Missoula has been suffering one of those land use wars so typical of some Montana cities. The city council, which is controlled by “progressives,” has voted to ease zoning restrictions to allow backyard houses in all neighborhoods, thereby feeding its ideological devotion to crowding. Or, to use their euphemism, “infill.”
A striking aspect of infill battles is that the position of the parties is just the opposite of what you might expect. Leftists, normally eager to restrict property rights, want to allow owners develop their land more intensively. Conservatives favor retaining the restrictive laws that prevent crowding.
Why are the parties lined up this way?
Property rights are based largely on expectations of the future. When we say that owners have legal rights to land, part of what we are saying is that government will avoid inflicting unforeseeable loss on landowners. A government that inflicts sharp and unpredictable losses on owners is one that doesn’t respect property rights.
I believe there is a place for municipal zoning. Ideally, though, zoning should be limited mostly to protecting people against nuisances they otherwise would have to sue to prevent. Most other usage issues can be handled by land covenants. But in Missoula, as in many other places, zoning laws impose rules far wider than necessary to prevent nuisances. They become a way for politicians and bureaucrats to impose their own preferences and fantasies (and the preferences and fantasies of their political allies) on everyone else.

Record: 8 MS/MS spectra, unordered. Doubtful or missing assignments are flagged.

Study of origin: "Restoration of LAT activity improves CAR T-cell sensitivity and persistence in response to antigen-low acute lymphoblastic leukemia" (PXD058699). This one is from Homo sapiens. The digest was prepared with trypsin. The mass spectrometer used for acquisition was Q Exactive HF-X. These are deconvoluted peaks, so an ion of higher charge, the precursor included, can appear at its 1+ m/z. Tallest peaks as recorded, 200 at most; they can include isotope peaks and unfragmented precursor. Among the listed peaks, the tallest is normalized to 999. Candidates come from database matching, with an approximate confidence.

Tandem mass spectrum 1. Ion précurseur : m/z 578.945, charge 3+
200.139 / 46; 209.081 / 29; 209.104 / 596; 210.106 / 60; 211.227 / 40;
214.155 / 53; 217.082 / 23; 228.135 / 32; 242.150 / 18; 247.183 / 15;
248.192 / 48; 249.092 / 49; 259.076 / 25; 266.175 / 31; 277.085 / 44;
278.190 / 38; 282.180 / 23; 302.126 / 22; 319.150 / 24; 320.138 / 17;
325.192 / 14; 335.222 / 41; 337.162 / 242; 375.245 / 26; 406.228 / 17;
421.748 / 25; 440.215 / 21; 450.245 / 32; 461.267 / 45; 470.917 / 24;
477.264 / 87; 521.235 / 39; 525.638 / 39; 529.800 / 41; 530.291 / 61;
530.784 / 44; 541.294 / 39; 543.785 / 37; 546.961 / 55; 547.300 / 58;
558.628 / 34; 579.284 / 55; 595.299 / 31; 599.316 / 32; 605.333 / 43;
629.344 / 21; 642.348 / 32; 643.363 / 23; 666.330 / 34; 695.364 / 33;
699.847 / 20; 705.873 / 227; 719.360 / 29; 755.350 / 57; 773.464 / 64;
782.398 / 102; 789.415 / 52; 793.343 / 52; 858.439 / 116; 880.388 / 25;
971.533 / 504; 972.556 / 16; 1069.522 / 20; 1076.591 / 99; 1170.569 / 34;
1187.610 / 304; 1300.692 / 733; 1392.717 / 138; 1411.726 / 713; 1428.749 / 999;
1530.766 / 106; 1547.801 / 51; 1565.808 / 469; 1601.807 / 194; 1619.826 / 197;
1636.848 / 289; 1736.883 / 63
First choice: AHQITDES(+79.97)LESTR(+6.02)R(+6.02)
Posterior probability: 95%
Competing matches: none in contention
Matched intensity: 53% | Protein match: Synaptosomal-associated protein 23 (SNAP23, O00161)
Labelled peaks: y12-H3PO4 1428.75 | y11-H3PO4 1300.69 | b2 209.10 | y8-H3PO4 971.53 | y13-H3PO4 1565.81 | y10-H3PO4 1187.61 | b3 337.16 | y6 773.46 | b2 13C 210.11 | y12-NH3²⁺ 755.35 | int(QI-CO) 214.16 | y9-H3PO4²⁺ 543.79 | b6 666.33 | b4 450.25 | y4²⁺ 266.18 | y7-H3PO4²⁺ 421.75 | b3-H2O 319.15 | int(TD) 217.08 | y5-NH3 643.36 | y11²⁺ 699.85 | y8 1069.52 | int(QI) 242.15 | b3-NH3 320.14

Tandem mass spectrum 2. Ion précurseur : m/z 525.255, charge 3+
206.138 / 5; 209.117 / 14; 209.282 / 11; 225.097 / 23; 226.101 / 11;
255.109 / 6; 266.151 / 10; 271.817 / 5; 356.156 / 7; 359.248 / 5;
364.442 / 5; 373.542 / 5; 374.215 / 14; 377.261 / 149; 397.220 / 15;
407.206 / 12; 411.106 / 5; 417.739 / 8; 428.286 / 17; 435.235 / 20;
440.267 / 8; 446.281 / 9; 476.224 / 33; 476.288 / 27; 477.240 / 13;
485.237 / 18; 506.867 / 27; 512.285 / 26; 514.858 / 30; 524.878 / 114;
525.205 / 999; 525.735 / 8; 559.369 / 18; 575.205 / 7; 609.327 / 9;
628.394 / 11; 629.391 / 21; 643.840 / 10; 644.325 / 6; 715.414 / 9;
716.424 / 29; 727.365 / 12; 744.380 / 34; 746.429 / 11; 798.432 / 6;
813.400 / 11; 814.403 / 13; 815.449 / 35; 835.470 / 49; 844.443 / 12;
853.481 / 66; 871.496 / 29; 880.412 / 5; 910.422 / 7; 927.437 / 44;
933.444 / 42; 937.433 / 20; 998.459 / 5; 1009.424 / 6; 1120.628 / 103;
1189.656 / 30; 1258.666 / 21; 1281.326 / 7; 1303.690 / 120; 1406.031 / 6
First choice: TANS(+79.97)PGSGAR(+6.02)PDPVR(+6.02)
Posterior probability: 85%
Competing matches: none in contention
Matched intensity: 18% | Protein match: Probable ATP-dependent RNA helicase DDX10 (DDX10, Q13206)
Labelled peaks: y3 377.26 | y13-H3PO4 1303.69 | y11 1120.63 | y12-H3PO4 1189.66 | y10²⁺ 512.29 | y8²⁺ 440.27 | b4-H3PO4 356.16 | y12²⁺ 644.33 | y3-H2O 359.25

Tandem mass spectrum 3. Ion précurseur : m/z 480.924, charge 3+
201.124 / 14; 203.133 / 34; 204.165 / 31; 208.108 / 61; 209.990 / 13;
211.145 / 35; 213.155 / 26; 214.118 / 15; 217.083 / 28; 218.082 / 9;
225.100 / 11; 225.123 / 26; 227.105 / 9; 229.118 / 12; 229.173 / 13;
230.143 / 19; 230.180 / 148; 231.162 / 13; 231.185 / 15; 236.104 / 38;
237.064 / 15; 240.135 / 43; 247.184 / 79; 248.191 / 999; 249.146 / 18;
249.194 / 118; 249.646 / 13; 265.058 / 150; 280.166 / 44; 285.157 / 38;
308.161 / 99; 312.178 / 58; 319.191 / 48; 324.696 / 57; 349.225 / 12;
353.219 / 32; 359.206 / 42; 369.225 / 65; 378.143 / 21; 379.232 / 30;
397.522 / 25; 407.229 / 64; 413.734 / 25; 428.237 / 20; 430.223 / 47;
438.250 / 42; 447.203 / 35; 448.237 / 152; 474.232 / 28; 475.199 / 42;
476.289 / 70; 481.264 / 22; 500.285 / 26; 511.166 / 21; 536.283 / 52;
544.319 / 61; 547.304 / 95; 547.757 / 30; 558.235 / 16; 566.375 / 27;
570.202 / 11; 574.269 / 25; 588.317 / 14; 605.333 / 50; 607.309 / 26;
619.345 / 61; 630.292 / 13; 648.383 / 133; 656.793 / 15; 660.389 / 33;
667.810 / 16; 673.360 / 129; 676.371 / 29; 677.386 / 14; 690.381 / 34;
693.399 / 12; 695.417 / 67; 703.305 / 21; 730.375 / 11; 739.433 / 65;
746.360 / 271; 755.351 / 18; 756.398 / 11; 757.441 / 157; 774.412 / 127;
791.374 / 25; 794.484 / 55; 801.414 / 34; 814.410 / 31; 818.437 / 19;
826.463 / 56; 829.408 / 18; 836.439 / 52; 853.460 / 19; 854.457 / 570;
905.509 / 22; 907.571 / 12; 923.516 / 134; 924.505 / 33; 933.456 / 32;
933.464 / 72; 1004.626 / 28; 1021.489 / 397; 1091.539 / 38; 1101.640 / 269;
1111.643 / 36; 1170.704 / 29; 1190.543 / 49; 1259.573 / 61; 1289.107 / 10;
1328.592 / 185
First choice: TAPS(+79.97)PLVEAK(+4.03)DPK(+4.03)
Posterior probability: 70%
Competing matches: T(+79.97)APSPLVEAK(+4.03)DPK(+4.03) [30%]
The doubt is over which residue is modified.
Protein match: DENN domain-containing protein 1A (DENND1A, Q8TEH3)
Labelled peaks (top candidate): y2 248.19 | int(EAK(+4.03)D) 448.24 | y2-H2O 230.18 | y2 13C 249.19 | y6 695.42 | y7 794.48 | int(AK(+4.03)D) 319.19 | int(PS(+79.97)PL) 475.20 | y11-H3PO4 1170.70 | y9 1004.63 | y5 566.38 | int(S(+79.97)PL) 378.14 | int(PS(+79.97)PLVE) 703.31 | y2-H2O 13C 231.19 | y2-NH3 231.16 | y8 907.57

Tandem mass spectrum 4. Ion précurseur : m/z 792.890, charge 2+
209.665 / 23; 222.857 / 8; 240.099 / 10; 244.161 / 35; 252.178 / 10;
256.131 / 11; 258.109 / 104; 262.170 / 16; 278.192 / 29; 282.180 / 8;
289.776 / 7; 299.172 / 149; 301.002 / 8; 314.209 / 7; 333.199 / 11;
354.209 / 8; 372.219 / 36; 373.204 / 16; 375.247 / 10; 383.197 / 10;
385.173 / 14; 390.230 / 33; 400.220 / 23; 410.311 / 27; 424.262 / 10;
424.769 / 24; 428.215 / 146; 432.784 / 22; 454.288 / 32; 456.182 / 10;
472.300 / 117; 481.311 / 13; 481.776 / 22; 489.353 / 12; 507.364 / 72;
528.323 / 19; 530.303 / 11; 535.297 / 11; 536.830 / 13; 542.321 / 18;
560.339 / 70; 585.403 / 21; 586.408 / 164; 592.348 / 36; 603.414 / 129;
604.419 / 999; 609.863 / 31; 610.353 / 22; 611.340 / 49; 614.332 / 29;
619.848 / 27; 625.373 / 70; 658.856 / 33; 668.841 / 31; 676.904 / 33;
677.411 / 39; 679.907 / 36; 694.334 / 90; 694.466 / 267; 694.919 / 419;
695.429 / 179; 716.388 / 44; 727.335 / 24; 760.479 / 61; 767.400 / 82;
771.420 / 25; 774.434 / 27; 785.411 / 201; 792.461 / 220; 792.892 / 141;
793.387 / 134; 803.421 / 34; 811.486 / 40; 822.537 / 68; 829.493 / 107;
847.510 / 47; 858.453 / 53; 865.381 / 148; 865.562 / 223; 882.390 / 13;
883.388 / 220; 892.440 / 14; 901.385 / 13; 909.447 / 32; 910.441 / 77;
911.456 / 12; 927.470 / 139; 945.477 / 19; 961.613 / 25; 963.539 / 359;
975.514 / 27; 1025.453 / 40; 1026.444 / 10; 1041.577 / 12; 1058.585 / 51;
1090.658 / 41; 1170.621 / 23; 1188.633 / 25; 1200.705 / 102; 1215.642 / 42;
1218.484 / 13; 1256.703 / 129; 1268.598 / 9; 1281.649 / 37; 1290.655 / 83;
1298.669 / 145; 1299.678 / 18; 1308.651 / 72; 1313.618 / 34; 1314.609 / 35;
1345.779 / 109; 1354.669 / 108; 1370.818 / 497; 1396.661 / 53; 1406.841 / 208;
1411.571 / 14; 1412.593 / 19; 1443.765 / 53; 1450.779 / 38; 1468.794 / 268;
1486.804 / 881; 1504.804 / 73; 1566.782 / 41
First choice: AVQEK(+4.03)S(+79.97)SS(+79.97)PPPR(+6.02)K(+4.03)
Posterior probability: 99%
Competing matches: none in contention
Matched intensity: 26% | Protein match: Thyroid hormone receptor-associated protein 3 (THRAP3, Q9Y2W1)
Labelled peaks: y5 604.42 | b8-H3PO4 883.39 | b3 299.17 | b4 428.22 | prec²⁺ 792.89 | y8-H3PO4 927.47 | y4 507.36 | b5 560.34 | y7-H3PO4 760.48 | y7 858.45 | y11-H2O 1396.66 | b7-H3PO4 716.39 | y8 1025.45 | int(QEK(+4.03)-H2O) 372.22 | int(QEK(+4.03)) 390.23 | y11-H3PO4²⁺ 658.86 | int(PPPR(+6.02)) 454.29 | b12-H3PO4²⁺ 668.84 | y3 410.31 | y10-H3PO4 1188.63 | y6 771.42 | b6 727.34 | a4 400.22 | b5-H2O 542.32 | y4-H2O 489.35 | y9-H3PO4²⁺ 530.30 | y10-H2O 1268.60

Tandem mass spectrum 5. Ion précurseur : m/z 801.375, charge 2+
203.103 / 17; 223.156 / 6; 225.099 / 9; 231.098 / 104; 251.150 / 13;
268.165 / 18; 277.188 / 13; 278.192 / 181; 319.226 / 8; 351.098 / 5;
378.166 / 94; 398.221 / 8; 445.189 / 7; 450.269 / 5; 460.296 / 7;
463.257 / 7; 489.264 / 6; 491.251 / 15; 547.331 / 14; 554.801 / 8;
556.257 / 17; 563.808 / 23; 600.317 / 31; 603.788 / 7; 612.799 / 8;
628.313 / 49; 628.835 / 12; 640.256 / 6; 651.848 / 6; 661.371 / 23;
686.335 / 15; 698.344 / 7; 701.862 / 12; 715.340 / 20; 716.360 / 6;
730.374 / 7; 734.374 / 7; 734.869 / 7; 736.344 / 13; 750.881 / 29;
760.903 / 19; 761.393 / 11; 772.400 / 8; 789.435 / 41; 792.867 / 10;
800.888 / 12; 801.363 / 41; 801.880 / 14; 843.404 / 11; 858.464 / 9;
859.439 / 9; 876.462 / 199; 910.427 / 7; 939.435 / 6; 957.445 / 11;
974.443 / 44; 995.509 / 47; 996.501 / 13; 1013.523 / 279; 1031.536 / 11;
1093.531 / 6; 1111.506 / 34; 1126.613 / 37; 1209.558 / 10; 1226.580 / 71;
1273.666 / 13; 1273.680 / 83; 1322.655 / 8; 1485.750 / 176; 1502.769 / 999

Fortunately, in most places zoning rules change quite slowly. Existing schemes last a long time, and they create their own expectations and assumptions. Those expectations and assumptions become part of owners’ property rights.
For example, if the city says a zone may be used only for residential purposes, then people will buy and sell land in that zone on that assumption. A person looking for a home protected from commercial or industrial activity will pay a higher (or at least a different) price for land in that zone than if the property were unzoned.
But there is a big underlying problem with basing property rights on zoning: Sometimes politicians and bureaucrats change their preferences and fantasies. In cities that, like Missoula, are plagued by constant “progressive” tinkering, this can lead to sudden and radical change in the land use rules.
Conservatives and moderates who oppose radical change in zoning laws actually are protecting property rights, at least as the government has distorted them. That is, they are protecting owner expectations about what can and cannot be done in certain areas of the city. A lot of financial and other human value has been tied up in those expectations.
In Missoula, a series of “progressive” victories on zoning issues has inflicted huge losses on innocent owners—people who bought their homes at agreed prices based on existing zoning, settled their families there, and planned their retirement there. Many of their expectations and assumptions, along with a good chunk of their property values (financial or otherwise), have been destroyed.
Leftists seem to take a perverse enjoyment in using the government to inflict harm on innocent people, particularly people they don’t care for. They also like imposing their preferences and fantasies on others. That helps explain their delight in sudden zoning changes that upend established rules and expectations. Conservatives, as their name implies, generally favor only gradual change so as to protect people against unforeseeable loss.
In the long run, property owners don’t stick around for bad treatment if they can leave. That’s one reason that when I took early retirement from UM, my family and I sold our Missoula home and moved elsewhere.